Cite as: Kari Ellen Gade (ed.) 2017, ‘Rǫgnvaldr jarl and Hallr Þórarinsson, Háttalykill 4’ in Kari Ellen Gade and Edith Marold (eds), Poetry from Treatises on Poetics. Skaldic Poetry of the Scandinavian Middle Ages 3. Turnhout: Brepols, p. 1012.
context: As st. 3 above.
notes: The stanza is incomplete and beyond reconstruction, yet different attempts have been made to restore it (see below). All these attempts are purely conjectural, but the reference to the serpent, apparently wounded by a sword, suggests that the hero mentioned in sts 3-4 was Sigurðr (see Note to st. 3 [All]). Sigurðr is the protagonist of the eddic Sigurðr cycle (see Gríp, Reg, Fáfn, Sigrdr, Brot, Sigsk, Guðr I-II, Helr, as well as Vǫlsunga saga and Þiðr) and the Old Norse counterpart of Sigfried of the Middle High German Nibelungenlied. For his slaying of the dragon Fáfnir, see SnE 1998, I, 45-7, Fáfn and Vǫls chs 18-20. — [1-4]: Hl 1941 suggests the following reading of ll. 1-4: [Dróttins man | dverga fj]arðar | vatni blœtt | yfir vísa [gein], i.e. man dróttins fjarðar dverga, blætt vatni, gein yfir vísa ‘the beloved of the lord of the dwarfs’ fjord [MEAD OF POETRY > = Óðinn > = Jǫrð (jǫrð ‘earth’)], bleeding water, yawned above the leader’. — [5-8]: Kock (NN §3113) reconstructs this helmingr as follows: [En grimt vápn | ór grams h]endi | heiðar hvals | til hjarta [stóð] ‘And the terrible weapon from the lord’s hand stood in the heart of the heath’s whale [SERPENT]’.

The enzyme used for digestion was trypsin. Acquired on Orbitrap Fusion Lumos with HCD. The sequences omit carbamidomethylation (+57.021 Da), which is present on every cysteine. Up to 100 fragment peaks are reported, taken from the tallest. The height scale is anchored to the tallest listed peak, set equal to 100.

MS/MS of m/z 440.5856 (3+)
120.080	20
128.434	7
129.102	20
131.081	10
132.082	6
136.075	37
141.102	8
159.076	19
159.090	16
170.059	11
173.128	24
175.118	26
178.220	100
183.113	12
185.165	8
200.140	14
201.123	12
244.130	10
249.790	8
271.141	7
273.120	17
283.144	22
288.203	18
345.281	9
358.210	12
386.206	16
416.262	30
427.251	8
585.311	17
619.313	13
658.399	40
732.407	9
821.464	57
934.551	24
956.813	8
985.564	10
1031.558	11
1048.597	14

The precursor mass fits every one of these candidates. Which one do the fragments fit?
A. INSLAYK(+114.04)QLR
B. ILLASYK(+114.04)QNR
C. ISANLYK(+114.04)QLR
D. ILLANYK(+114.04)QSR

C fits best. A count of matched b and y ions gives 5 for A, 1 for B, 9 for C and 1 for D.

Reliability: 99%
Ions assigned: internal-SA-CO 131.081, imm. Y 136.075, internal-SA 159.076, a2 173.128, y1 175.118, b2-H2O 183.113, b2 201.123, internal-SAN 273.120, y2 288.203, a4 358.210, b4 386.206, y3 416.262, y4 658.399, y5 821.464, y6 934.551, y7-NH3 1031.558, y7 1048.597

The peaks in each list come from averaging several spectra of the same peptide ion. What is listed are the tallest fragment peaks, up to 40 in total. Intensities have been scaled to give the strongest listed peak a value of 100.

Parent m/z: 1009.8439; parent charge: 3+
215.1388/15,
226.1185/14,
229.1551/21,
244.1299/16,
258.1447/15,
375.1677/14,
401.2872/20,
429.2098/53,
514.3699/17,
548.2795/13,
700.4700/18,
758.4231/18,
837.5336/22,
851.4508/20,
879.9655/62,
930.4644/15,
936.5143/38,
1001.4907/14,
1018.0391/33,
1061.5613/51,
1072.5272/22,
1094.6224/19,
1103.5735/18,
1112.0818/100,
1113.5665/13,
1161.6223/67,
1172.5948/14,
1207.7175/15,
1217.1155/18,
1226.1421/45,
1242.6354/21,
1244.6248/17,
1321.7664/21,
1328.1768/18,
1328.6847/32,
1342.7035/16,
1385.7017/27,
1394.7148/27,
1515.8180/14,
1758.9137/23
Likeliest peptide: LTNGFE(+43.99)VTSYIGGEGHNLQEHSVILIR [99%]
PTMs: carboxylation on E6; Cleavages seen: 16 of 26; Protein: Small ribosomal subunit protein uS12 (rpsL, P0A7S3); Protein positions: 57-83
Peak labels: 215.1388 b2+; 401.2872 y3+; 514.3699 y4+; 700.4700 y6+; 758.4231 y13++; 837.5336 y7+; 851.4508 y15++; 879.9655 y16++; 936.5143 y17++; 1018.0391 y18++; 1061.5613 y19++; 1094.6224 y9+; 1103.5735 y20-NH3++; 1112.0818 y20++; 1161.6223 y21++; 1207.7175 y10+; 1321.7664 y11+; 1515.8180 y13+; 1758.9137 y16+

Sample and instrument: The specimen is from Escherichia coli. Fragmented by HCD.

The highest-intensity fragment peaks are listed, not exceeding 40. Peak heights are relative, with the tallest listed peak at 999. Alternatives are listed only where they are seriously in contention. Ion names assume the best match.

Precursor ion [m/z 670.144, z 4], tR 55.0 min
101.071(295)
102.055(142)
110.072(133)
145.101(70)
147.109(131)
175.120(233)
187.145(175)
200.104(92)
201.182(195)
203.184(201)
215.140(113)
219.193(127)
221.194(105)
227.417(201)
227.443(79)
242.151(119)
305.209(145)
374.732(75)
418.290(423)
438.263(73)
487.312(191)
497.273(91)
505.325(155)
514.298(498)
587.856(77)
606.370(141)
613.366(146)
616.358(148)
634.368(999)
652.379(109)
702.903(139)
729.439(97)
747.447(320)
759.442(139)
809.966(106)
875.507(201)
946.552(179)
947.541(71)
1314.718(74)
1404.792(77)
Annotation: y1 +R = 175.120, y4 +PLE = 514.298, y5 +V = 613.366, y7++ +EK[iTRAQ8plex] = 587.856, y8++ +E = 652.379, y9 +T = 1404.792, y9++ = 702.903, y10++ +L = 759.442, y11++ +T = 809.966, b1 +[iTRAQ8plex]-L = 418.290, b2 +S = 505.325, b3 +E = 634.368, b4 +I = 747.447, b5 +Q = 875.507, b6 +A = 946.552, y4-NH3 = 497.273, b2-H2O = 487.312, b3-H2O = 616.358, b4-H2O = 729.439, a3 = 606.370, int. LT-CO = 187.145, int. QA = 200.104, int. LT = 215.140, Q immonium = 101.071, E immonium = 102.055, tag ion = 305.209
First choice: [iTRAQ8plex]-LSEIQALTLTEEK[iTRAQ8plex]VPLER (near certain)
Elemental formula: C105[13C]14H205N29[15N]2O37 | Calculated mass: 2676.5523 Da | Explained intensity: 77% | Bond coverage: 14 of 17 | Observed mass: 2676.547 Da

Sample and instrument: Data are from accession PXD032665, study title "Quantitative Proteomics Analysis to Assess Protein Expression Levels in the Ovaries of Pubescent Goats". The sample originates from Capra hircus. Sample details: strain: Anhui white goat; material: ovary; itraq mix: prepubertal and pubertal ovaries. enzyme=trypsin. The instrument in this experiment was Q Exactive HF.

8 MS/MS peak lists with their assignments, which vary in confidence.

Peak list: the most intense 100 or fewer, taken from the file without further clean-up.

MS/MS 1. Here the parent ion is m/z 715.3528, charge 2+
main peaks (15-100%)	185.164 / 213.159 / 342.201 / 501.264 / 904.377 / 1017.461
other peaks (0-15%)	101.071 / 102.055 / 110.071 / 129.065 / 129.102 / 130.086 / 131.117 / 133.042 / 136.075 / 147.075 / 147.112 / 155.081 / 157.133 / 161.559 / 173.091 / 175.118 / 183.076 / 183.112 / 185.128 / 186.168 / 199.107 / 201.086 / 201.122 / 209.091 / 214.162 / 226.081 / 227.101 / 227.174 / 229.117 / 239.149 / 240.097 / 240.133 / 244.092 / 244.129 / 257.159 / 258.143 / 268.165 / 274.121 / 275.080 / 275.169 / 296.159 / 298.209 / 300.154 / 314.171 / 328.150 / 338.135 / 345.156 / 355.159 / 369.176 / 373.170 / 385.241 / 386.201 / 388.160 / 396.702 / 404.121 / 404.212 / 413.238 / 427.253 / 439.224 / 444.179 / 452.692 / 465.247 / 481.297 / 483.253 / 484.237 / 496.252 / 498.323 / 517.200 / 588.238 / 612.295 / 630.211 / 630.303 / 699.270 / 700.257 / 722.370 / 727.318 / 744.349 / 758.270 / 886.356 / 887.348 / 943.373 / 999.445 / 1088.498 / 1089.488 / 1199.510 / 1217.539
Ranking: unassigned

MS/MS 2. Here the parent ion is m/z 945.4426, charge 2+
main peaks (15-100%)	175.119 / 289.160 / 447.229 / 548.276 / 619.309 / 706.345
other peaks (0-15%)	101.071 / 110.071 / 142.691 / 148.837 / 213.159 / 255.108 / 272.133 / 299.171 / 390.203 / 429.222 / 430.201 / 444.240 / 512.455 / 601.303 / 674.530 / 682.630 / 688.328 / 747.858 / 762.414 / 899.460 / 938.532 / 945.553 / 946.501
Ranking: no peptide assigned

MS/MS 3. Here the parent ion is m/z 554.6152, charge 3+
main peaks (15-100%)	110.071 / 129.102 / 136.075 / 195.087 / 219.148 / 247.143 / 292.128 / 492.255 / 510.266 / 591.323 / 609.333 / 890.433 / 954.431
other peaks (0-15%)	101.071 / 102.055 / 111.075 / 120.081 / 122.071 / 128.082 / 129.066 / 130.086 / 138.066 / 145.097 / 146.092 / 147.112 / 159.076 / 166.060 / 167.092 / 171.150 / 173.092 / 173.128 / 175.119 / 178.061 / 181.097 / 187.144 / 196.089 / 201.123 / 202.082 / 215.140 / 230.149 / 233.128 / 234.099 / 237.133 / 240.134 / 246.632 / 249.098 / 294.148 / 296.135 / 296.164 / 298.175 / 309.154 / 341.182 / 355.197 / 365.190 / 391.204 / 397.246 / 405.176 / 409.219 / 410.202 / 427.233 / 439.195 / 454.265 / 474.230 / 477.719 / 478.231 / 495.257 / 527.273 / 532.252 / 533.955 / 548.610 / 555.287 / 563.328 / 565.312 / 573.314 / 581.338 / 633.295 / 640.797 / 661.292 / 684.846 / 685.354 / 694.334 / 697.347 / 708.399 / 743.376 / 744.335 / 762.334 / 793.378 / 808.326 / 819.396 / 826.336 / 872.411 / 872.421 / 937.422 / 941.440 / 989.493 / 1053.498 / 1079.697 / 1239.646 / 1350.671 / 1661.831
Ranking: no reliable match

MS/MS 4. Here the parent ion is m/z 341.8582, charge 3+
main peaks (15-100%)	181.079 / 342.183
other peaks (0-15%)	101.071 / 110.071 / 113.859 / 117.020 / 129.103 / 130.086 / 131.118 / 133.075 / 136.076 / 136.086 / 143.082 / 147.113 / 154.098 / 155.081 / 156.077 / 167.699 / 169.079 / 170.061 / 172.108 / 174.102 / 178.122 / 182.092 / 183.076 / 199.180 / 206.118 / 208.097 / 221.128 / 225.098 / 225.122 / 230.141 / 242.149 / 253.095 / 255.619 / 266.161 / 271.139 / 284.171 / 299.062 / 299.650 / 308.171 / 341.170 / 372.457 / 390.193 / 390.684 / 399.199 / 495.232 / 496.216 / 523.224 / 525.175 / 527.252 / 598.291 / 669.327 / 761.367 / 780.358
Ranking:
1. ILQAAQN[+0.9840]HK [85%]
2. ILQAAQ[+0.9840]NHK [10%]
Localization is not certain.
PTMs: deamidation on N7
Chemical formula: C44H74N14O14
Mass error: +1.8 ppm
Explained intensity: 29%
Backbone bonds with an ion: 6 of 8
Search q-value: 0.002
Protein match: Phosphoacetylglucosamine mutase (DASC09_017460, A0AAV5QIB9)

editions: Skj Rǫgnvaldr jarl og Hallr Þórarinsson: Háttalykill 2b (AI, 513; BI, 488); Skald I, 239, NN §3113; Hl 1941, 34, 37-9.